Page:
So while we are a scattered and diverse peoples and we have many languages and cultures and paths of faith and belief, we must all put in more effort in our relationships to return to that common union we have with God. We must prove our willingness to make whole what our actions have scattered. We must come to grips that while it may be in our natures to form cliques and sub-groups and factions and sects and for us to separate from each other– God’s plan was and is entirely different. If we ever expect to be one with God, we have to consider how we can be one with each other.

Food for thought.

 

 

Posted in Faith, Genesis, Old Testament, Opinion, Self-Reflection | Leave a comment

Zephaniah 3:17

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Reflection: 

God, the Ultimate and Eternal Creator delights in you. He created you. He created you and loves you. There would be no point in Him creating something or someone He does not love. And He so loved the world that He bestowed upon all Mankind the gift of salvation through Jesus Christ, His only son. Even when God granted us free will and knew we might be tempted or led astray into sin by Satan and his angels or influences, God still provided a means for us to repair our relationships with Him. God continues to provide a way out of sinfulness and disconnection by granting us the opportunities to reach out to the Holy Spirit and to Jesus for our salvation and redemption.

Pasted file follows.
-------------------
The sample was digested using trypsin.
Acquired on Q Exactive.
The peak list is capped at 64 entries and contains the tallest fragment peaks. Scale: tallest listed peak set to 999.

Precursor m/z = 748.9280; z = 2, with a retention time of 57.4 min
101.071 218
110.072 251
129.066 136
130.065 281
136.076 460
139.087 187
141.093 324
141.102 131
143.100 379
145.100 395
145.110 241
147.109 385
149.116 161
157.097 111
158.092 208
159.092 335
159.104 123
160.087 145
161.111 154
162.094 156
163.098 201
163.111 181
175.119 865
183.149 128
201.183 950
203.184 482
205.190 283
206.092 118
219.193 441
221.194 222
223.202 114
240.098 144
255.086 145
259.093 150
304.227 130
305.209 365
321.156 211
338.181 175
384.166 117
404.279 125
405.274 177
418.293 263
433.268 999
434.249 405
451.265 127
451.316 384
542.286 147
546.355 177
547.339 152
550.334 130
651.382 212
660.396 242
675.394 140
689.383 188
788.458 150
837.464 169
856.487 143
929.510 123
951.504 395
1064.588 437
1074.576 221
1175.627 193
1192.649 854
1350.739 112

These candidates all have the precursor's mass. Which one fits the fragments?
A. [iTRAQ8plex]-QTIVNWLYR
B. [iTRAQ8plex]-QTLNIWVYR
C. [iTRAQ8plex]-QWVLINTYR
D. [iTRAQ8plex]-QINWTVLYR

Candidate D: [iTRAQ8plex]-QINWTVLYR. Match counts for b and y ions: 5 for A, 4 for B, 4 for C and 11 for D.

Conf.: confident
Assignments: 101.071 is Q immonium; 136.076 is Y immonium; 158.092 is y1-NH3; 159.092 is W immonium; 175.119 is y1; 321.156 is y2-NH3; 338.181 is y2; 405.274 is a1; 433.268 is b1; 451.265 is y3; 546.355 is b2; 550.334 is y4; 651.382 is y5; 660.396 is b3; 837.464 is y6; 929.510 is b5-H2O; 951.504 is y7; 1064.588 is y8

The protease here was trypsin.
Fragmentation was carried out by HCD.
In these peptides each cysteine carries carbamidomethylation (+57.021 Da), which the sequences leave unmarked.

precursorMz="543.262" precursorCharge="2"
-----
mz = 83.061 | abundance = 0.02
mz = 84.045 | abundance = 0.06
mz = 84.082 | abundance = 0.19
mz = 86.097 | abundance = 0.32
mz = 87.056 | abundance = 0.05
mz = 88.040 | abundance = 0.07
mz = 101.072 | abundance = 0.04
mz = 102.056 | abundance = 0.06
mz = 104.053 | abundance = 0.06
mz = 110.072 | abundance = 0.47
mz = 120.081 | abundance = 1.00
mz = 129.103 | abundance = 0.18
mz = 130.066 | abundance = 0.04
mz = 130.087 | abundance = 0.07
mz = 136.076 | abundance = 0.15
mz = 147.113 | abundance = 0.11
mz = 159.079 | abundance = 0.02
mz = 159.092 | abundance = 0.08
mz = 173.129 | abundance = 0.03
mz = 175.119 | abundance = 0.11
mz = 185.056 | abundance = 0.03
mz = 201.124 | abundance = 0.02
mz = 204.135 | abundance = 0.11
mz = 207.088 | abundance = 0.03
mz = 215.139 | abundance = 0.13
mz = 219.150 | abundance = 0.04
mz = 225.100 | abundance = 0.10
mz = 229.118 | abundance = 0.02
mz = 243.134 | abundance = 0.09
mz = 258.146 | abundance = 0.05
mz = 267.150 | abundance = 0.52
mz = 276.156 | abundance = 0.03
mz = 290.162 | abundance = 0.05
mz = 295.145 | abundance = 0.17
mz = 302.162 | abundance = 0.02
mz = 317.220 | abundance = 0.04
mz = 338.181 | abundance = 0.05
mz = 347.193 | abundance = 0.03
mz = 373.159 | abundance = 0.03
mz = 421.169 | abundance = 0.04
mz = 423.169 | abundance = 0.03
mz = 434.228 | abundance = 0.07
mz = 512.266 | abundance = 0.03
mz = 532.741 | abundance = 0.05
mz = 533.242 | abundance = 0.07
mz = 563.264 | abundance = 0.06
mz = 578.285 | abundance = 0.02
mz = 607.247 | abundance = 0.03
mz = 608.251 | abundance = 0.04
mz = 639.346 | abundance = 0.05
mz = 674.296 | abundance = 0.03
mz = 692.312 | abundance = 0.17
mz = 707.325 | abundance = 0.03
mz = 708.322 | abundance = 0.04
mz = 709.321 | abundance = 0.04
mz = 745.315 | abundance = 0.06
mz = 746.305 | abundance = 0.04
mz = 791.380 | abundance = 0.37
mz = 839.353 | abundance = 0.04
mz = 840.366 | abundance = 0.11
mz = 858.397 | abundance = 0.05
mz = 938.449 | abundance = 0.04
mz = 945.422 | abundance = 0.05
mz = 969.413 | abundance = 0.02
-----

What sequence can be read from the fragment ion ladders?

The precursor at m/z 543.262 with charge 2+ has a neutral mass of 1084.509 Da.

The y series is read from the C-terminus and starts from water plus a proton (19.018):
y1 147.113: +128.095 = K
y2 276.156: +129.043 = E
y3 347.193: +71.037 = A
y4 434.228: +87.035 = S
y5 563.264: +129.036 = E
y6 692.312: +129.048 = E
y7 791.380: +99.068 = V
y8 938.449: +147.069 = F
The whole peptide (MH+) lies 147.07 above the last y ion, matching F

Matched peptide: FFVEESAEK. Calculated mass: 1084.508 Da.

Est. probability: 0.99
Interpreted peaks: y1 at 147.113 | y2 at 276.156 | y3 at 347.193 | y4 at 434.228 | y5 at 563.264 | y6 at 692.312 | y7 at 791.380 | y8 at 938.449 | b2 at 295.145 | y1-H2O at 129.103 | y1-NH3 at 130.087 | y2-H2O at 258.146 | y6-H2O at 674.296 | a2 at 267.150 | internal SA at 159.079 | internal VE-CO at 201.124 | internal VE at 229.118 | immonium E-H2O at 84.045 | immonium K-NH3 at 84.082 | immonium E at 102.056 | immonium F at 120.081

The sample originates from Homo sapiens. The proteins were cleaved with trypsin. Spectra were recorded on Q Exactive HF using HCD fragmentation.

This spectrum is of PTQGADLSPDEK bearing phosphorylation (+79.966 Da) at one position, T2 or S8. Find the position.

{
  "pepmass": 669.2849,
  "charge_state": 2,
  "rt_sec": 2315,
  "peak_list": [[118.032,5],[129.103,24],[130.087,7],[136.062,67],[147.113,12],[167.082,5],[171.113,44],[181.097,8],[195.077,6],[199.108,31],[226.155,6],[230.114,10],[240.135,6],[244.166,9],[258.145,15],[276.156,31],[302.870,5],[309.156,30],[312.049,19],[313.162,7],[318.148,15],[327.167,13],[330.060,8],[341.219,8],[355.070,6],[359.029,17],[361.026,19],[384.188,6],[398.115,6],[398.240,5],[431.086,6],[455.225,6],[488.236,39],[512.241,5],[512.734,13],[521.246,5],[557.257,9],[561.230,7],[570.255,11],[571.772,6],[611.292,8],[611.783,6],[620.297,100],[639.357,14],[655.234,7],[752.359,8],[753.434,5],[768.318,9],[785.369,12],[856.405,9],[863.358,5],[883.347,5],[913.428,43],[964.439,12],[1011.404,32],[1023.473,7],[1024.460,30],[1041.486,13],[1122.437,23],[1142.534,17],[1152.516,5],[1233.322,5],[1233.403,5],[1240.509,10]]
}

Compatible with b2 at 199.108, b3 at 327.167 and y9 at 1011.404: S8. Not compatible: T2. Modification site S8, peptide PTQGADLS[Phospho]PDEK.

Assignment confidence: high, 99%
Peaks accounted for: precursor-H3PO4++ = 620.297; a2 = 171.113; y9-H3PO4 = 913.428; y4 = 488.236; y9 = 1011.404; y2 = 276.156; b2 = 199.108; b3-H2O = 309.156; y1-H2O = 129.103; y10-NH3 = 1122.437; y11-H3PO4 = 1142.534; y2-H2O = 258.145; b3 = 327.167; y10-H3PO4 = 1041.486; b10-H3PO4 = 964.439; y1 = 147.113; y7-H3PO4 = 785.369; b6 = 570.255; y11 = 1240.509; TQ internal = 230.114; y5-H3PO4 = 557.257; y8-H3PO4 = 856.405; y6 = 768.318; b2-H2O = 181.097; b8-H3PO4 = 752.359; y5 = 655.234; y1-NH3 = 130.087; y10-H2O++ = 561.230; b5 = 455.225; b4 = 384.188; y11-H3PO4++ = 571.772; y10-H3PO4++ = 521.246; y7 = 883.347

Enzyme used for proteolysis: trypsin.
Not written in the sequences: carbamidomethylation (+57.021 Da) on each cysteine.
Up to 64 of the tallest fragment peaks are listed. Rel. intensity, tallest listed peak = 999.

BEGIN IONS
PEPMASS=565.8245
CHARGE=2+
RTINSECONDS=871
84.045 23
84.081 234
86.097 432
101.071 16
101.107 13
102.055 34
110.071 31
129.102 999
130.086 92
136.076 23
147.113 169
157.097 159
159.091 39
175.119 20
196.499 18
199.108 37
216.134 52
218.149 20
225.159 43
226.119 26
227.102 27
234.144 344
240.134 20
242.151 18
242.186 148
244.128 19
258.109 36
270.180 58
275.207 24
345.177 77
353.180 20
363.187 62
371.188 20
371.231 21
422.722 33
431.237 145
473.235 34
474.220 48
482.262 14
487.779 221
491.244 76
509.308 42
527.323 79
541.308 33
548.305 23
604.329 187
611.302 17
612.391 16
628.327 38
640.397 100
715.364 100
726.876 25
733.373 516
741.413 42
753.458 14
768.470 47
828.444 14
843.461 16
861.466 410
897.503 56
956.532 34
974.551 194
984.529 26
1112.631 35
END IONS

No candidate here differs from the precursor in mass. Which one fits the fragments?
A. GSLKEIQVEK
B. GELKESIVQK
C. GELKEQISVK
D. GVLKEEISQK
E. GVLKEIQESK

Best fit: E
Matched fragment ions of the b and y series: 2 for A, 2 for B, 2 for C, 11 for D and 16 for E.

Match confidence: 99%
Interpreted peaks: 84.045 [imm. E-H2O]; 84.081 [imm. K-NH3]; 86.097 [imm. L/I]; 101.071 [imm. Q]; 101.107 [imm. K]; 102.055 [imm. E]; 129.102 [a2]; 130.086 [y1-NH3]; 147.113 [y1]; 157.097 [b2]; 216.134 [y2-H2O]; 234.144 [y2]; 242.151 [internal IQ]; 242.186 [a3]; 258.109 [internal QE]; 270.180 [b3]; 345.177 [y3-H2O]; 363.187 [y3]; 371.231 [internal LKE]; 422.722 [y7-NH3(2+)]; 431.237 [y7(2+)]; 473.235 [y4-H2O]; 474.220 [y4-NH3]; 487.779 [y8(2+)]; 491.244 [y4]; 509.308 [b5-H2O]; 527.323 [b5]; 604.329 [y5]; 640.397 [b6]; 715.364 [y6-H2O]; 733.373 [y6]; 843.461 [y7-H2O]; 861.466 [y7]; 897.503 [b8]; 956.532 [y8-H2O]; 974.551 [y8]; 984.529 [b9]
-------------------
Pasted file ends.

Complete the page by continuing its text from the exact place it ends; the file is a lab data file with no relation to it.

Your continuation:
Even in the midst of our sins and in the days and nights we might rebel against God, our Creator, Jesus is willing to forgive our sins and redeem us. And in the process of forgiveness, Jesus will not condemn us. He will not turn away from those that sincerely repent and seek forgiveness. Those who admit their faults and are humbled in shame and guilt, he will not rebuke or cast out from redemption and salvation. He will advocate for us and stand with us before God and redeem us– he will sing and rejoice over our willingness to be clean once again.

God, Jesus, and the Holy Spirit work in tandem to be connected with us. They work together to protect us and keep us safe from our sins. They work together to heal us and uplift us and empower us to be better people. They work together to seal our wounds and fill our voids and ease our burdens and sufferings.